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January 21, 2014 0

‘That’s So Gay’: Language That Hurts, and How to Stop It

The phrase “that’s so gay” has per­sisted as a way for stu­dents to describe things they do not like, find annoy­ing or gen­er­ally want to put down, while it is promis­ing that fewer stu­dents are hear­ing homo­pho­bic slurs than in pre­vi­ous years.

The phrase is used so com­monly that many stu­dents no longer rec­og­nize it as homo­pho­bic because it is “what every­one says.” When edu­ca­tors and other adults inter­vene, com­mon stu­dent responses include “I was just jok­ing,” “I don’t mean actual ‘gay peo­ple’ when I say ‘that’s so gay’” and “My friend is gay, and she doesn’t mind.”

This year marks the 10th anniver­sary of the Gay, Les­bian & Straight Edu­ca­tion Net­work (GLSEN) No Name-Calling Week. In its 2011 National School Cli­mate Sur­vey, GLSEN’s find­ings remind us of the work that still needs to be done.

  • 84.9% of stu­dents heard “gay” used in a neg­a­tive way (e.g., “that’s so gay”) fre­quently or often at school, and 91.4% reported that they felt dis­tressed because of this language
  • 71.3% heard other homo­pho­bic remarks (e.g., “dyke” or “fag­got”) fre­quently or often
  • 61.4% heard neg­a­tive remarks about gen­der expres­sion (not act­ing “mas­cu­line enough” or “fem­i­nine enough”) fre­quently or often

These kinds of responses rep­re­sent the slip­pery nature of bias and how eas­ily youth can reflect larger social atti­tudes about dif­fer­ence. Biased lan­guage, when it isn’t checked, can esca­late to harsher behav­ior like bul­ly­ing, and may con­tribute to an emo­tion­ally, and poten­tially phys­i­cally, unsafe school environment.

Here are three things adults should con­sider when inter­ven­ing against biased language:

  1. Assume good will. Bias is per­va­sive, and in all like­li­hood a stu­dent is unknow­ingly reflect­ing a bias they heard from peers, the media or fam­ily mem­bers. The stu­dent will likely be open to feed­back and dia­logue. If they do not believe LGBT peo­ple should be mis­treated, their lan­guage should reflect that.
  2. Stay focused, and do not allow your­self to be immo­bi­lized by uncer­tainty or the enor­mity of the topic. Inter­ven­ing in homo­pho­bic remarks does not require a dis­cus­sion about sex­u­al­ity or the his­tory of anti-LGBT slurs. It is about using lan­guage appro­pri­ately and in a way that shows respect for diversity.
  3. Be clear about the bias behind the words. Good peo­ple some­times say cruel things. It doesn’t mat­ter if the stu­dent didn’t intend to be homo­pho­bic, because a neg­a­tive com­ment about any group has the poten­tial to hurt indi­vid­u­als and whole com­mu­ni­ties. While inter­ven­ing doesn’t require a dis­cus­sion about sex­u­al­ity or teach­ing about the his­tory of LGBT peo­ple and/or slurs, the teacher may decide that some class­room instruc­tion in these areas is useful.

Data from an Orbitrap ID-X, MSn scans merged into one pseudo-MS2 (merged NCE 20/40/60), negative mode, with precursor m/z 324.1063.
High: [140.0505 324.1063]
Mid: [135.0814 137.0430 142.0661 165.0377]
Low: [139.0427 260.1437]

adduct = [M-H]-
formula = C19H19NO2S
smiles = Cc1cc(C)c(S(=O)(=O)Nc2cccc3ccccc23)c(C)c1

For more resources, visit ADL’s addi­tional resource page and Cur­ricu­lum Con­nec­tions to down­load Unheard Sto­ries: LGBT His­tory cur­ricu­lum resource.

 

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January 14, 2014 0

Watershed Federal Guidance on School Discipline Seeks to Dismantle School-to-Prison Pipeline

Sus­pen­sions and expul­sions are among the best pre­dic­tors of which stu­dents will drop out of high school.  Stud­ies show that a stu­dent who has been sus­pended at least once is more than three times more likely to drop out of high school in the first two years than a stu­dent who has never been sus­pended.  A young adult who drops out of high school is more than 63 times more likely to become incar­cer­ated later in life than some­one who grad­u­ates from col­lege, feed­ing the pipeline from the school­house to the jail­house.

Last week the Depart­ment of Jus­tice and the Depart­ment of Edu­ca­tion jointly issued ground­break­ing guid­ance on school dis­ci­pline, tak­ing a cru­cial, pos­i­tive step toward dis­man­tling the “school-to-prison” pipeline.  As the Dear Col­league guid­ance noted, harsh school dis­ci­pline poli­cies dis­pro­por­tion­ately impact stu­dents of color, stu­dents with dis­abil­i­ties, and LGBT stu­dents.  Recent data from the Civil Rights Data Col­lec­tion (CRDC), an impor­tant annual fed­eral school sur­vey wel­comed by the Anti-Defamation League, found that African-American stu­dents with­out dis­abil­i­ties are more than three times as likely as their white peers to be sus­pended or expelled from school.  Research sug­gests that these racial dis­par­i­ties can­not be explained by more fre­quent or more seri­ous mis­be­hav­ior by stu­dents of color.  To the con­trary, fed­eral inves­ti­ga­tions have found “cases where African-American stu­dents were dis­ci­plined more harshly and more fre­quently because of their race than sim­i­larly sit­u­ated white stu­dents.”  Other stud­ies con­firm that stu­dents of color tend to receive harsher pun­ish­ment for less seri­ous behav­ior, and are more often pun­ished for sub­jec­tive offenses, such as “loi­ter­ing” or “disrespect.”